New License Server and all the fun that goes with it.

So I came into work the other morning and found my good ole trusty License Server that housed Raster Design had given up the ghost! It has been my faithful companion for 5+ years. So, after installing a new box, I came to a realization that this isn’t going to be a fun transition. I renamed the new server to keep in with our new server naming scheme.

Getting the software reinstalled was fine but I had all those workstations out there that were pointing to a server that is now dead. Would I have to individually uninstall/reinstall? Wow, I hope not!

So after a little digging around I found the answer!

The licpath.lic file resides in a buried path so deep that it hasn’t seen the light of day since it left Cupertino.

So, if you are on an XP box, the file resides here:

Documents & Settings/All Users/Application Data/Autodesk/ARD2009*/R17.2*/Adlm/LICPATH.LIC

On Vista boxes, it is here:


* The asterisk indicates that yours may vary depending on what you are after and what version it is. Also make sure that you have the proper permissions and that all files are viewable.

The Licpath.lic  is an editable file and only contains 2 lines (well mine did):


The key is *YOURSERVERNAME*. Rename that to the new server and the user is back up and running again!

Now on to other matters at hand.


  1. Keith Rice says:

    There are also two Windows registry location you can change the license server info which I’ve listed below. I currently have a custom .vbs script run during login that updates these for everyone on our network via Windows Group Policy.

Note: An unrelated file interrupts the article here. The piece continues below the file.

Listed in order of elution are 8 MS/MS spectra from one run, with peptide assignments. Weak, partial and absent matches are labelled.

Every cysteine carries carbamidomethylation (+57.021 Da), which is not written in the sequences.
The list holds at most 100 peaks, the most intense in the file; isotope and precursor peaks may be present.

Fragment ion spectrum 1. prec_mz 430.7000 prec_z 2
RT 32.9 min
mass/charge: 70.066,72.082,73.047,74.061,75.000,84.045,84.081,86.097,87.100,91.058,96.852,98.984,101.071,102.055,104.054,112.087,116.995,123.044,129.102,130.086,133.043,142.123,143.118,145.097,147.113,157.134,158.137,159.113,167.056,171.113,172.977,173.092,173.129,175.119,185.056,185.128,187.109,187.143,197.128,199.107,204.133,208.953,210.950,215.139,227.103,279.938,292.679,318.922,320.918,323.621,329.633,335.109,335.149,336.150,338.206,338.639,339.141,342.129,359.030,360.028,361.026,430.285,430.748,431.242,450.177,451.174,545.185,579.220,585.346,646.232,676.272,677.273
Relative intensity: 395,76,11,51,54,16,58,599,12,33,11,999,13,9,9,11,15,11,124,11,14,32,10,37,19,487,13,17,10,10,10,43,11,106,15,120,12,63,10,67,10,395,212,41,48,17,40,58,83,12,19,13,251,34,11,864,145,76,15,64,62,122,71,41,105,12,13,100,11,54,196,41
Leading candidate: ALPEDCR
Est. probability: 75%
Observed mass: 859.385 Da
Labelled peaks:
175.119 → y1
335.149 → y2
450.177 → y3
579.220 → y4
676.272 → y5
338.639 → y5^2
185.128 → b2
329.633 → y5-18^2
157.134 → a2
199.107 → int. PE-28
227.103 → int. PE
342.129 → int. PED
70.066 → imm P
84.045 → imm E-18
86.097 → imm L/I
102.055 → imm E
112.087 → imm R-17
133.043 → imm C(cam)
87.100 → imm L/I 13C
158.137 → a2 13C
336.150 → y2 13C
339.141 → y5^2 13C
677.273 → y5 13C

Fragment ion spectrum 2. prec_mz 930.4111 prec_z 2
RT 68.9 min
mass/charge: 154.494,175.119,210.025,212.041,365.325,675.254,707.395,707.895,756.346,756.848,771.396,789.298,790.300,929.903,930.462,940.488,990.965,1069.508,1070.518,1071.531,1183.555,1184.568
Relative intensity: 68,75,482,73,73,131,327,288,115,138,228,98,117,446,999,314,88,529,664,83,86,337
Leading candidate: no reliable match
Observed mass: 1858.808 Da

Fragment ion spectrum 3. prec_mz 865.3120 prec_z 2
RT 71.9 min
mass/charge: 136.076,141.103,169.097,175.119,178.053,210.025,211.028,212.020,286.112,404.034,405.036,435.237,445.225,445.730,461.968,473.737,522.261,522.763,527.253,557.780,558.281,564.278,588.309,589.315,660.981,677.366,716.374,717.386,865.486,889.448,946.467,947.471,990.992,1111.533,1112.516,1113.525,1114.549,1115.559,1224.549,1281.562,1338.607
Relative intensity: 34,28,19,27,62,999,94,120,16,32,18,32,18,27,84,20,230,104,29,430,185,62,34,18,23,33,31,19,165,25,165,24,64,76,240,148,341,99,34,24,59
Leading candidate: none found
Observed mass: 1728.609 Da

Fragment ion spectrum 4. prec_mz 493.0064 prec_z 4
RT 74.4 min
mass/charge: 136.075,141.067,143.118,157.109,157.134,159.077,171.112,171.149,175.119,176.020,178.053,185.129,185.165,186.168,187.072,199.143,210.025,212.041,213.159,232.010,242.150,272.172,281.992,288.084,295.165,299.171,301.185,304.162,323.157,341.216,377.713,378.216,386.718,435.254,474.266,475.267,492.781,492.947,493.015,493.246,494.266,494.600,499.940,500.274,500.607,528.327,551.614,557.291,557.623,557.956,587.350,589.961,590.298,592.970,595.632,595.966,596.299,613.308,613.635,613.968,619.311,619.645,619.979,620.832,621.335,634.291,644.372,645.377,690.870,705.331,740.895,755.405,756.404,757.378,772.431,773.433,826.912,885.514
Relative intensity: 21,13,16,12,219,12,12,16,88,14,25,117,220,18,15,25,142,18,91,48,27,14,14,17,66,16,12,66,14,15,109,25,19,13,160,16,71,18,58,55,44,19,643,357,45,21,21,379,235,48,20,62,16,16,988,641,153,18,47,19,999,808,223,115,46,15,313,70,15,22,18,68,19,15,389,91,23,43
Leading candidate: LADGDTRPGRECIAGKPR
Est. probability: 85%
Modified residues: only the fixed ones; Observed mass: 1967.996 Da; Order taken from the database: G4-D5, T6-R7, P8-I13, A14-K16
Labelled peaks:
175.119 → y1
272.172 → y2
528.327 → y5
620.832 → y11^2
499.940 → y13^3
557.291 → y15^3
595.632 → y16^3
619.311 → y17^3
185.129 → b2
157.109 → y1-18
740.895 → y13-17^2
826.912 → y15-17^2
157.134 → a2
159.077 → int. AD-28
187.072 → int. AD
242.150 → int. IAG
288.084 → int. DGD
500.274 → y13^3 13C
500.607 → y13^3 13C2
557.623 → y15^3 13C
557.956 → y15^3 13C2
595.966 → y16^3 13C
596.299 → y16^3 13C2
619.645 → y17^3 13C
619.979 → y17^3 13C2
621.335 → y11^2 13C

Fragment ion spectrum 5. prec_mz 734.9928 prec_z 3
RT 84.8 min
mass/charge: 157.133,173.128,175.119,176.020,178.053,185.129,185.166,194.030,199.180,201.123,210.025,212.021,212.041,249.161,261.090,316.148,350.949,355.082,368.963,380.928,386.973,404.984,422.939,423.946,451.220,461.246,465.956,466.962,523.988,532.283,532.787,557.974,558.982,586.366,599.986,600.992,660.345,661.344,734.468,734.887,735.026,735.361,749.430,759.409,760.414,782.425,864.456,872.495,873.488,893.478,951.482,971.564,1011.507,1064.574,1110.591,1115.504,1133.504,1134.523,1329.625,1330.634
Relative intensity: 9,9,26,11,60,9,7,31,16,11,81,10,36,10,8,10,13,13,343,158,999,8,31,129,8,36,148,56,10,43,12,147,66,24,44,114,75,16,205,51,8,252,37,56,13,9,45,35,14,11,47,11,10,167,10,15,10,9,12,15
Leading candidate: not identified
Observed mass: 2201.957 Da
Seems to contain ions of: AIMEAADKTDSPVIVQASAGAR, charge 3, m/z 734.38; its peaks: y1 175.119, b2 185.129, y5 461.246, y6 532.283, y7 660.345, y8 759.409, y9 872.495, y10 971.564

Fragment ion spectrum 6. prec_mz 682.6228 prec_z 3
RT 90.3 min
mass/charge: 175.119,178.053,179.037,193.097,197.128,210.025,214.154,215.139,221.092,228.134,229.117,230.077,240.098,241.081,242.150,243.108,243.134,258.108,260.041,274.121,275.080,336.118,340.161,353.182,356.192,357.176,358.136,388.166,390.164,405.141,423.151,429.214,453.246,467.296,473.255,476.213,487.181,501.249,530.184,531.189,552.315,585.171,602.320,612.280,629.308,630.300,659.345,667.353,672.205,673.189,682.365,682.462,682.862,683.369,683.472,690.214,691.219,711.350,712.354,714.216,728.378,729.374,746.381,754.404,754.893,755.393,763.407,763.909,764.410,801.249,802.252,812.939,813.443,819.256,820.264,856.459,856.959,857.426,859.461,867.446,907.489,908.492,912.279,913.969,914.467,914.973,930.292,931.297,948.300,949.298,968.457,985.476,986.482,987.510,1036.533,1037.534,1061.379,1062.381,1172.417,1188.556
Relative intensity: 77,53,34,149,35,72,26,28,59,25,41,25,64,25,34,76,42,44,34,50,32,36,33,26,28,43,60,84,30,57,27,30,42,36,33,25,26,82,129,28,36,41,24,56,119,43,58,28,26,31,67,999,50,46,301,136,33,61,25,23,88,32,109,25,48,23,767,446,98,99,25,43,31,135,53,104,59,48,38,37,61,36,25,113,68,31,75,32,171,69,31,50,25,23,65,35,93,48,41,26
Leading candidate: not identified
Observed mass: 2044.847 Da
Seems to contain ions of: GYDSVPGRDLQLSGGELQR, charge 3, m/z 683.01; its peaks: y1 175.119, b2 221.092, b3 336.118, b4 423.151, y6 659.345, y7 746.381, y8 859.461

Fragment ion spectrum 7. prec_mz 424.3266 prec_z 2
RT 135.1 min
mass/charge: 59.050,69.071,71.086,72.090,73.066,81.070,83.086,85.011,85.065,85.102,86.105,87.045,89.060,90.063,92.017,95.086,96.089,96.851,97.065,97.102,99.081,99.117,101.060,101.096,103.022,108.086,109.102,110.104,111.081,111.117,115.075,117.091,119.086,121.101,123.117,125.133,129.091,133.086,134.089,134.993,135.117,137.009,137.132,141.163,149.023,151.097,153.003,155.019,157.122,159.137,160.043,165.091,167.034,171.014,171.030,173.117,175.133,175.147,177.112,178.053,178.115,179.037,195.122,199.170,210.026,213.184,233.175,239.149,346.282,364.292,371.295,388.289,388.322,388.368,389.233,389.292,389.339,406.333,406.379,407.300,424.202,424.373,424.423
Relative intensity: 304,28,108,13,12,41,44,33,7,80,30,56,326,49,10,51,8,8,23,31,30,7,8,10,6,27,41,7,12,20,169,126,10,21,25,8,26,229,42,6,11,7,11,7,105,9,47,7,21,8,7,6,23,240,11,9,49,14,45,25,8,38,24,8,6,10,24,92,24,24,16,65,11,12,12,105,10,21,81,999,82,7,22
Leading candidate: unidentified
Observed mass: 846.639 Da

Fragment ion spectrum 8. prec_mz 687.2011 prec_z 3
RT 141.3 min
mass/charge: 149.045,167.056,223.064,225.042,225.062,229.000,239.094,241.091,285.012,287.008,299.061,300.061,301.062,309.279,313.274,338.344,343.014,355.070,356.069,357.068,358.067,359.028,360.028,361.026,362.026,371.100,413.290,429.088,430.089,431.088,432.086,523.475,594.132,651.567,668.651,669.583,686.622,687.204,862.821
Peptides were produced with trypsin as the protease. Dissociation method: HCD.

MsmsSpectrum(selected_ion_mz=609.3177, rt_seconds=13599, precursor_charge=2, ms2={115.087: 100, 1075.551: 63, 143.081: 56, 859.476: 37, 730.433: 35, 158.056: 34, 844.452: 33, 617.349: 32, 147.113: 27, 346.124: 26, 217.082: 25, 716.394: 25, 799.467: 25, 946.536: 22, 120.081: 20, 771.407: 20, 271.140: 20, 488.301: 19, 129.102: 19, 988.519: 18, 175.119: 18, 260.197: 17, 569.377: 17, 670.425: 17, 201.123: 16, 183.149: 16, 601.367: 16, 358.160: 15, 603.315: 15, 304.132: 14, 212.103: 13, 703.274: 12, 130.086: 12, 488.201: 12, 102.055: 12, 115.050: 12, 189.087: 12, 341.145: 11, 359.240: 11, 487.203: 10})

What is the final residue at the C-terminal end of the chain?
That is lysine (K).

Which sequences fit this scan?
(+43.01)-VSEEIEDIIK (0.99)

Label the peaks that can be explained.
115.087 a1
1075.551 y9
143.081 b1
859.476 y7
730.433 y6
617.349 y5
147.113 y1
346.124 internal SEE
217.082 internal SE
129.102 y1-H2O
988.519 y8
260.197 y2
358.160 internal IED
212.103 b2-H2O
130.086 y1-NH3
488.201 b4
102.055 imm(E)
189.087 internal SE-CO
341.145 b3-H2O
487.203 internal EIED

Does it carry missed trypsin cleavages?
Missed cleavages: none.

HKEY_LOCAL_MACHINE\SYSTEM\CurrentControlSet\Control\Session Manager\Environment\ADSKFLEX_LICENSE_FILE

    The reason we’ve gone to this extent is that we run 13 separate license servers from various offices which host the wide array of Autodesk product licenses we have. With this script it defines multiple license servers as part of our distributed license server model to allow each workstation to have the ability to pull a license from any of the specified servers in the order defined. Just in case their local license server runs out of licenses for a particular product it will move on to the additional servers defined to find an available license. This license server model protects us from WAN circuit outages that would normally render the software unusable if they didn’t have a local license server running but at the same time give everyone access to all products and licenses company-wide when WAN circuits are up.

    One concern is with having too many servers defined, the amount of time it takes the software to move on and obtain a license before the software times out by default may not be enough. There is an additional system variable that can be added to increase this timeout setting which could also be added and modified via a script.

  2. Rick Graham says:

    Thanks for the information. I knew there was a registry setting somewhere, but I didn’t look deep enough. Appreciate the added insight.

  3. Bryan Thomasy says:

    That is exactly what we do as well and as an added measure, the vbs will also add the FLEXLM_TIMEOUT variable and set it to 3000000. I have 11 offices using this method and last month we had a license server go out in one of the remote offices and it took a week to get it a new server, but no one know because they were pulling licenses from the other office.

  4. Ryan Noyes says:

    One thing to keep in mind with the FLEXLM_TIMEOUT variable is it does have an impact on some other applications, we have found the lower we set the value the better performance we get opening our ESRI applications in our Remote offices. We previously had the value set high (the value is in Microseconds so it is all relative) we dropped the number by a factor of 10 and saw an improvement in some offices of over a minute in savings when opening ESRI apps. Higher FLEXLM_TIMEOUT values will help offices with sketchy WAN or VPN connections but keeping the value low hass some performance benfits as well.